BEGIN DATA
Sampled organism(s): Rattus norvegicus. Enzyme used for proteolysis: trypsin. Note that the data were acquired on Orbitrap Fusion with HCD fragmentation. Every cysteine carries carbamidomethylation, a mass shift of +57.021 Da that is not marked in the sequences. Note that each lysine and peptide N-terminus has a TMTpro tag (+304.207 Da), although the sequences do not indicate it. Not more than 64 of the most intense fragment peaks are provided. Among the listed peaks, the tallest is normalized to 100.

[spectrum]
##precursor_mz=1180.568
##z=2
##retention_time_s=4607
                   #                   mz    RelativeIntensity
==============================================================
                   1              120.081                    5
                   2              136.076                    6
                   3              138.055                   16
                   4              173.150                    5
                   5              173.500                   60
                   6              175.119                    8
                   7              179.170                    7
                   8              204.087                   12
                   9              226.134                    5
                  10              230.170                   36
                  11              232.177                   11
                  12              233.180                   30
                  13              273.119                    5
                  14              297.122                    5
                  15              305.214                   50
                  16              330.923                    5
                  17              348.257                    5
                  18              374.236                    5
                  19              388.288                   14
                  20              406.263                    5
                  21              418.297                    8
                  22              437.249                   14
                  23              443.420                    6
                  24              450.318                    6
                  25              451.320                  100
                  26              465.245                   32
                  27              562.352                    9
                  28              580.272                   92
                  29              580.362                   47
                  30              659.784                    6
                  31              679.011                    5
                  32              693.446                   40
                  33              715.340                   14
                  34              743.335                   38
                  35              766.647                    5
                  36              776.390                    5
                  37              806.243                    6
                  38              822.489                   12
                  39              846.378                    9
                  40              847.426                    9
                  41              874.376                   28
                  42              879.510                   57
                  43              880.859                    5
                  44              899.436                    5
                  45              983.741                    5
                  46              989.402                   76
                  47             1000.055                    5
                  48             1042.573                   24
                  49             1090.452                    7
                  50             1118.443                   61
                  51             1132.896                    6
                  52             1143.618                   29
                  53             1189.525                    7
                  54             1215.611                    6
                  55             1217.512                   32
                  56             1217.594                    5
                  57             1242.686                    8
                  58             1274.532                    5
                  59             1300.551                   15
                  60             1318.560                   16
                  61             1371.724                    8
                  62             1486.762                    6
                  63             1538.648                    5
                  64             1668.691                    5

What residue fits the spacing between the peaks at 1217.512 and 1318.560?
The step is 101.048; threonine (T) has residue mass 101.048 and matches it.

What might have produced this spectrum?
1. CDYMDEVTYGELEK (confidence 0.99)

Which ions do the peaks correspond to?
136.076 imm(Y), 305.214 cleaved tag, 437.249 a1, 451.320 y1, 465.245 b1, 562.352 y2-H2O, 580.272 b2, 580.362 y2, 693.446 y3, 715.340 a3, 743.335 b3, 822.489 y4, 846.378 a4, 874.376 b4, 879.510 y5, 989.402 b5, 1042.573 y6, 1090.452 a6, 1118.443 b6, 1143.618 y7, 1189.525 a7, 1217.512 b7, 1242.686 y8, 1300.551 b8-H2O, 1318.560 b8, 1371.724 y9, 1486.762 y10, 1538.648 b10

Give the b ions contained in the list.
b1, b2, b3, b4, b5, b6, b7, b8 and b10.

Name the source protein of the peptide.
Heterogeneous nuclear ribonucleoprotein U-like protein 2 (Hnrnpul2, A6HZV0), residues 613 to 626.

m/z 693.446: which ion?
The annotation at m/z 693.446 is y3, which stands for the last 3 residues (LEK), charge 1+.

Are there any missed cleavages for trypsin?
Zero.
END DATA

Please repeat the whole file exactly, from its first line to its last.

Sampled organism(s): Rattus norvegicus. Enzyme used for proteolysis: trypsin. Note that the data were acquired on Orbitrap Fusion with HCD fragmentation. Every cysteine carries carbamidomethylation, a mass shift of +57.021 Da that is not marked in the sequences. Note that each lysine and peptide N-terminus has a TMTpro tag (+304.207 Da), although the sequences do not indicate it. Not more than 64 of the most intense fragment peaks are provided. Among the listed peaks, the tallest is normalized to 100.

[spectrum]
##precursor_mz=1180.568
##z=2
##retention_time_s=4607
                   #                   mz    RelativeIntensity
==============================================================
                   1              120.081                    5
                   2              136.076                    6
                   3              138.055                   16
                   4              173.150                    5
                   5              173.500                   60
                   6              175.119                    8
                   7              179.170                    7
                   8              204.087                   12
                   9              226.134                    5
                  10              230.170                   36
                  11              232.177                   11
                  12              233.180                   30
                  13              273.119                    5
                  14              297.122                    5
                  15              305.214                   50
                  16              330.923                    5
                  17              348.257                    5
                  18              374.236                    5
                  19              388.288                   14
                  20              406.263                    5
                  21              418.297                    8
                  22              437.249                   14
                  23              443.420                    6
                  24              450.318                    6
                  25              451.320                  100
                  26              465.245                   32
                  27              562.352                    9
                  28              580.272                   92
                  29              580.362                   47
                  30              659.784                    6
                  31              679.011                    5
                  32              693.446                   40
                  33              715.340                   14
                  34              743.335                   38
                  35              766.647                    5
                  36              776.390                    5
                  37              806.243                    6
                  38              822.489                   12
                  39              846.378                    9
                  40              847.426                    9
                  41              874.376                   28
                  42              879.510                   57
                  43              880.859                    5
                  44              899.436                    5
                  45              983.741                    5
                  46              989.402                   76
                  47             1000.055                    5
                  48             1042.573                   24
                  49             1090.452                    7
                  50             1118.443                   61
                  51             1132.896                    6
                  52             1143.618                   29
                  53             1189.525                    7
                  54             1215.611                    6
                  55             1217.512                   32
                  56             1217.594                    5
                  57             1242.686                    8
                  58             1274.532                    5
                  59             1300.551                   15
                  60             1318.560                   16
                  61             1371.724                    8
                  62             1486.762                    6
                  63             1538.648                    5
                  64             1668.691                    5

What residue fits the spacing between the peaks at 1217.512 and 1318.560?
The step is 101.048; threonine (T) has residue mass 101.048 and matches it.

What might have produced this spectrum?
1. CDYMDEVTYGELEK (confidence 0.99)

Which ions do the peaks correspond to?
136.076 imm(Y), 305.214 cleaved tag, 437.249 a1, 451.320 y1, 465.245 b1, 562.352 y2-H2O, 580.272 b2, 580.362 y2, 693.446 y3, 715.340 a3, 743.335 b3, 822.489 y4, 846.378 a4, 874.376 b4, 879.510 y5, 989.402 b5, 1042.573 y6, 1090.452 a6, 1118.443 b6, 1143.618 y7, 1189.525 a7, 1217.512 b7, 1242.686 y8, 1300.551 b8-H2O, 1318.560 b8, 1371.724 y9, 1486.762 y10, 1538.648 b10

Give the b ions contained in the list.
b1, b2, b3, b4, b5, b6, b7, b8 and b10.

Name the source protein of the peptide.
Heterogeneous nuclear ribonucleoprotein U-like protein 2 (Hnrnpul2, A6HZV0), residues 613 to 626.

m/z 693.446: which ion?
The annotation at m/z 693.446 is y3, which stands for the last 3 residues (LEK), charge 1+.

Are there any missed cleavages for trypsin?
Zero.